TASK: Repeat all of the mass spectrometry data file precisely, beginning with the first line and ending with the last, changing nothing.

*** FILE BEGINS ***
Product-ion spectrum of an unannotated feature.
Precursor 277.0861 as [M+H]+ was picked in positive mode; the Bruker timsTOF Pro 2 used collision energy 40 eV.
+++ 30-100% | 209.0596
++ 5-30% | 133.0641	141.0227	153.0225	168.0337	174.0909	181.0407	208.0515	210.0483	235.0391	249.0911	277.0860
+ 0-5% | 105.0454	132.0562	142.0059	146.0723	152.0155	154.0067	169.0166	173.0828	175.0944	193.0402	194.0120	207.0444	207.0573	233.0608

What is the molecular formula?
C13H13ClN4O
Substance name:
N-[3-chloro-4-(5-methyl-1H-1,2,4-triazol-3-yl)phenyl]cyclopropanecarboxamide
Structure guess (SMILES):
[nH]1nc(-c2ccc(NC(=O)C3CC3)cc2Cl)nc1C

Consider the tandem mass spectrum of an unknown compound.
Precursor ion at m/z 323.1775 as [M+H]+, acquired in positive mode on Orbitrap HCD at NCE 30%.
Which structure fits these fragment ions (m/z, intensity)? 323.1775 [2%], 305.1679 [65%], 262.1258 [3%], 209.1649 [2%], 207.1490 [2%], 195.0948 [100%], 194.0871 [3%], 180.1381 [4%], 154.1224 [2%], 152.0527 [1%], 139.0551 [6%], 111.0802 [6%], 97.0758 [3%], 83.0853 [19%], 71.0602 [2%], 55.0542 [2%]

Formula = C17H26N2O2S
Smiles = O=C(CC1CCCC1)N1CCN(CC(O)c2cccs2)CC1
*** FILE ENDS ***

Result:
Product-ion spectrum of an unannotated feature.
Precursor 277.0861 as [M+H]+ was picked in positive mode; the Bruker timsTOF Pro 2 used collision energy 40 eV.
+++ 30-100% | 209.0596
++ 5-30% | 133.0641	141.0227	153.0225	168.0337	174.0909	181.0407	208.0515	210.0483	235.0391	249.0911	277.0860
+ 0-5% | 105.0454	132.0562	142.0059	146.0723	152.0155	154.0067	169.0166	173.0828	175.0944	193.0402	194.0120	207.0444	207.0573	233.0608

What is the molecular formula?
C13H13ClN4O
Substance name:
N-[3-chloro-4-(5-methyl-1H-1,2,4-triazol-3-yl)phenyl]cyclopropanecarboxamide
Structure guess (SMILES):
[nH]1nc(-c2ccc(NC(=O)C3CC3)cc2Cl)nc1C

Consider the tandem mass spectrum of an unknown compound.
Precursor ion at m/z 323.1775 as [M+H]+, acquired in positive mode on Orbitrap HCD at NCE 30%.
Which structure fits these fragment ions (m/z, intensity)? 323.1775 [2%], 305.1679 [65%], 262.1258 [3%], 209.1649 [2%], 207.1490 [2%], 195.0948 [100%], 194.0871 [3%], 180.1381 [4%], 154.1224 [2%], 152.0527 [1%], 139.0551 [6%], 111.0802 [6%], 97.0758 [3%], 83.0853 [19%], 71.0602 [2%], 55.0542 [2%]

Formula = C17H26N2O2S
Smiles = O=C(CC1CCCC1)N1CCN(CC(O)c2cccs2)CC1